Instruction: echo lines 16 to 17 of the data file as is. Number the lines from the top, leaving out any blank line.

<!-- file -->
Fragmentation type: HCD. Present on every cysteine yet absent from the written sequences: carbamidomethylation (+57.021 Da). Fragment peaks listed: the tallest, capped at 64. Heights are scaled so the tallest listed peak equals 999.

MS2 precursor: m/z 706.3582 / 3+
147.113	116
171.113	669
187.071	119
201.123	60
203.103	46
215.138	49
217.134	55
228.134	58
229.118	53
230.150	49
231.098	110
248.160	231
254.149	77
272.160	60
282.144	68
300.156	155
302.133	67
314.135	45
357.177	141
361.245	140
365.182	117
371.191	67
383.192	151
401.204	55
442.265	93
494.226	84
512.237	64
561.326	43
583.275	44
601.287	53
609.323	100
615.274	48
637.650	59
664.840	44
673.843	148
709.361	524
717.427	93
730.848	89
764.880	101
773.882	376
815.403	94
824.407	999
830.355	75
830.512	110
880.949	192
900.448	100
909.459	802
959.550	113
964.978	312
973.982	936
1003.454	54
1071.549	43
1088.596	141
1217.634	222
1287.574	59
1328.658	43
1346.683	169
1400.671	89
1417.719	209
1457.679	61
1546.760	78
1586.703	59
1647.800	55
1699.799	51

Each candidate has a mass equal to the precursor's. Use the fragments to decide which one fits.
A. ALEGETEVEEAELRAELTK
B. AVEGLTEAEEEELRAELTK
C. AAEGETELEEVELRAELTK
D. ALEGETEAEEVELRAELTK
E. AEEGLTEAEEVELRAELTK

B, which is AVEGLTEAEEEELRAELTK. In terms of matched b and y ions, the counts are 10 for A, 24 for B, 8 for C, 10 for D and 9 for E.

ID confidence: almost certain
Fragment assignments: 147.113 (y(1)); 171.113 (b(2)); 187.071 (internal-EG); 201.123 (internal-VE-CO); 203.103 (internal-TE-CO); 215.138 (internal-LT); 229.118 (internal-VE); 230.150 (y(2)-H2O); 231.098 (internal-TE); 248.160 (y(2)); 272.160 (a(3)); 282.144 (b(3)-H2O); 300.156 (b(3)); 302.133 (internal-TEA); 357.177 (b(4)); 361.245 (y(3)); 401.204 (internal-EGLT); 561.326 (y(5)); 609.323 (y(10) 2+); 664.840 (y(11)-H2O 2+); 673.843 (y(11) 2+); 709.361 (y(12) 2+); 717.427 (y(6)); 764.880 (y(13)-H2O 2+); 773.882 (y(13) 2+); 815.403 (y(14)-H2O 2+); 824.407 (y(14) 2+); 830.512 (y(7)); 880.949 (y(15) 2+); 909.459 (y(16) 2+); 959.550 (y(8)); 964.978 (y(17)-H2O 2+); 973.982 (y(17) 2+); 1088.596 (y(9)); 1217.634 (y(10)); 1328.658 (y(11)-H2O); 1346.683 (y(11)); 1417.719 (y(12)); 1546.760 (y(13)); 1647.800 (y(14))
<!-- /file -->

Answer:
272.160	60
282.144	68